Ever pretended to read a great work of literature when all you’ve done is watch it on TV? You’re not alone.
To celebrate their latest TV adaptation of War and Peace, the BBC has commissioned a survey of 2,000 Brits to find the most common literary fib – and, surprisingly, it’s not Leo Tolstoy’s epic.
Lewis Carroll’s children’s classic Alice In Wonderland was the tome most people lied about reading, followed by George Orwell’s 1984 and J. R. R. Tolkien’s The Lord Of The Rings trilogy.
Tolstoy does make an appearance with War and Peace featuring in fourth place and Anna Karenina in fifth. Other books in the top 20 included Fifty Shades of Grey and The Diary Of Anne Frank.
Top 20 Lied About Books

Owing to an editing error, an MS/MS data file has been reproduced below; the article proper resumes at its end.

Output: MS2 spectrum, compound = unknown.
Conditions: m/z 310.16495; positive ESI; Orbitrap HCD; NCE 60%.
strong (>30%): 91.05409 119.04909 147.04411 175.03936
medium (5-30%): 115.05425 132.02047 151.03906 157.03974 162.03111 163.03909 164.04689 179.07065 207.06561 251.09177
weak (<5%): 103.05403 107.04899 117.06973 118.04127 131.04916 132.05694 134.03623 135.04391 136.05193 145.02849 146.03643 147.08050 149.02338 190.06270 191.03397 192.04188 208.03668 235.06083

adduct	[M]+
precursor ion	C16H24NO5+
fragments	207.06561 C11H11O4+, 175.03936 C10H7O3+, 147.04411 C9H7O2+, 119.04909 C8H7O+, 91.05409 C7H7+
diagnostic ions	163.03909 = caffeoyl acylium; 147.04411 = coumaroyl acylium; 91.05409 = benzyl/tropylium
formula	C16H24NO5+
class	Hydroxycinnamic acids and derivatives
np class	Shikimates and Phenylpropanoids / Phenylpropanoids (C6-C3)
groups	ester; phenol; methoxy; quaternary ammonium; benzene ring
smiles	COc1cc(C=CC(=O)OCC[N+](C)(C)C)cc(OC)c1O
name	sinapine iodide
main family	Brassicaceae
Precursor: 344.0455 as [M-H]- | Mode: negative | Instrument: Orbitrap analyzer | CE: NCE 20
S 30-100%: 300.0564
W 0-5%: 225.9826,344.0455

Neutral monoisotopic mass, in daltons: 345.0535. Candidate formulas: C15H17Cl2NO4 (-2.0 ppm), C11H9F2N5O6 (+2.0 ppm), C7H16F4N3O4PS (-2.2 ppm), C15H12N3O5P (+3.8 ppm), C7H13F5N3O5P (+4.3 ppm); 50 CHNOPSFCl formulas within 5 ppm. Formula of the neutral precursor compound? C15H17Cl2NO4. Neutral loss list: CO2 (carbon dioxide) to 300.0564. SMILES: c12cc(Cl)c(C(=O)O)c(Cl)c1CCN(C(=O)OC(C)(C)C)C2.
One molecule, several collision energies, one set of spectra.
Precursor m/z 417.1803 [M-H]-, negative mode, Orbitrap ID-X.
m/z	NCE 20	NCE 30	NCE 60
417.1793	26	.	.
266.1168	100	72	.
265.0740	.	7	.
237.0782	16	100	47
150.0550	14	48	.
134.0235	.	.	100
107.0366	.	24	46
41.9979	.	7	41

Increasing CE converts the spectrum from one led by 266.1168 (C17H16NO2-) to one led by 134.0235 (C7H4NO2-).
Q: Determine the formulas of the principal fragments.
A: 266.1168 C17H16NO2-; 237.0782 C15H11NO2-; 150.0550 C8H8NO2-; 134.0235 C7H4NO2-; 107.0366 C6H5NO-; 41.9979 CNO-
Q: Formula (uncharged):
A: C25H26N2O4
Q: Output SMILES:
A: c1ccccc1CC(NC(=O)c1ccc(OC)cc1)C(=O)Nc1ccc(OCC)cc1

Alice's Adventures In Wonderland - Lewis Carroll
1984 - George Orwell
The Lord Of The Rings trilogy - JRR Tolkien
War And Peace - Leo Tolstoy
Anna Karenina - Leo Tolstoy
The Adventures Of Sherlock Holmes - Arthur Conan Doyle
To Kill A Mockingbird - Harper Lee
David Copperfield - Charles Dickens
Crime And Punishment - Fyodor Dostoyevsky
Pride And Prejudice - Jane Austen
Bleak House - Charles Dickens
Harry Potter (series) - JK Rowling
Great Expectations - Charles Dickens
The Diary Of Anne Frank - Anne Frank
Oliver Twist - Charles Dickens
Fifty Shades trilogy - EL James
And Then There Were None - Agatha Christie
The Great Gatsby - F Scott Fitzgerald
Catch 22 - Joseph Heller
The Catcher In The Rye - JD Salinger
The survey also found that there was a very simple reason for these little, white lies: they make us seem more intelligent, and subsequently more attractive.
While we might be willing to lie about reading acclaimed novels, the BBC found that TV adaptations still encourage viewers to go and out and read the original, with nearly half of those questioned saying that they would be more tempted to buy the book having watched a series.
The final episode of War And Peace airs on BBC One on Sunday February 7 at 9pm.